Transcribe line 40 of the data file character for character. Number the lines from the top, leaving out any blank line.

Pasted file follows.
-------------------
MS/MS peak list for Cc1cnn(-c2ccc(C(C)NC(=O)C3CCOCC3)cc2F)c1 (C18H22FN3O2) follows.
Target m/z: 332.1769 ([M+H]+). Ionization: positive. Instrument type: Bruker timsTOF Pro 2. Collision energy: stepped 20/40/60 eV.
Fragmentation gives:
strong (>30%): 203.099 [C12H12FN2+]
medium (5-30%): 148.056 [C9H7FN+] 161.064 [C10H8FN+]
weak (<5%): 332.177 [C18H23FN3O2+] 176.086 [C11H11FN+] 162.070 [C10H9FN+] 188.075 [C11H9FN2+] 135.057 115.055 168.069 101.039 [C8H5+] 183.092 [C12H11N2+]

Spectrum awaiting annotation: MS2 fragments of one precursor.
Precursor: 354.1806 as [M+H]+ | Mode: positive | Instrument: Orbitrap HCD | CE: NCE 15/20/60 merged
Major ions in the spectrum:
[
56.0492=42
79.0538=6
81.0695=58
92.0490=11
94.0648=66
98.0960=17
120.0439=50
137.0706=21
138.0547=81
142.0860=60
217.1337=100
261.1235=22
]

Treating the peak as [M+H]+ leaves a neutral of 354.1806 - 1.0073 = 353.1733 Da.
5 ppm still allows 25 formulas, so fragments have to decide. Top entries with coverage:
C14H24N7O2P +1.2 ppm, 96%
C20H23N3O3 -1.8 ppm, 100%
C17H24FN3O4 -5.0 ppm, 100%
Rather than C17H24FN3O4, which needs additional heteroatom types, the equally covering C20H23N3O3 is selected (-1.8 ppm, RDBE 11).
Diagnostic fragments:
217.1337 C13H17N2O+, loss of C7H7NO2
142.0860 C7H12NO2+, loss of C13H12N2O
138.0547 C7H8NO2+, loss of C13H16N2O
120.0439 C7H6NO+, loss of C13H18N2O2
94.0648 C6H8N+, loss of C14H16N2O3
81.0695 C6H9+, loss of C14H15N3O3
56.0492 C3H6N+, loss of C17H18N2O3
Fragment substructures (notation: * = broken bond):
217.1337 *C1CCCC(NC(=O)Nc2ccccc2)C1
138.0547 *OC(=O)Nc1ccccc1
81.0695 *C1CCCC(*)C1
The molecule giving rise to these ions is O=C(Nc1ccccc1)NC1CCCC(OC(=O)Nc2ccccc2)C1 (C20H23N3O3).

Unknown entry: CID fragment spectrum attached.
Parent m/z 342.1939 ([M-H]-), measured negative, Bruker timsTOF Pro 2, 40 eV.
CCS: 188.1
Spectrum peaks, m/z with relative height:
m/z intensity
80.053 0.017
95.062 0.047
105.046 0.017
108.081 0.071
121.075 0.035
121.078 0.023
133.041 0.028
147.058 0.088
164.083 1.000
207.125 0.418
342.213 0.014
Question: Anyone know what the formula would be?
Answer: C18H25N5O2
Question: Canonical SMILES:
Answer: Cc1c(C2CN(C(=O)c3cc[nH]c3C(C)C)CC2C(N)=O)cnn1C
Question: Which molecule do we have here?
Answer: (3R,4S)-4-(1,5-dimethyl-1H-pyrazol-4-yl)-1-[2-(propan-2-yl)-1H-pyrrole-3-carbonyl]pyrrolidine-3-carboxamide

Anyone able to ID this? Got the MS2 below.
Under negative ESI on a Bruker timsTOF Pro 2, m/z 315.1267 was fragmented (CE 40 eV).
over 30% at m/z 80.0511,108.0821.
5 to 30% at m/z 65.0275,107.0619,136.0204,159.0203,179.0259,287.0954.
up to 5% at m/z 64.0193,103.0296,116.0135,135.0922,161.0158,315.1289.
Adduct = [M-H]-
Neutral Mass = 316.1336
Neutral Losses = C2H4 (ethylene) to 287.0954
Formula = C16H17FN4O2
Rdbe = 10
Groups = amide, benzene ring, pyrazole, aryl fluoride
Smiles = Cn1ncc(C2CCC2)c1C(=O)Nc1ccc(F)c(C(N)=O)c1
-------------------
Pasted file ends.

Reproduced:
138.0547 *OC(=O)Nc1ccccc1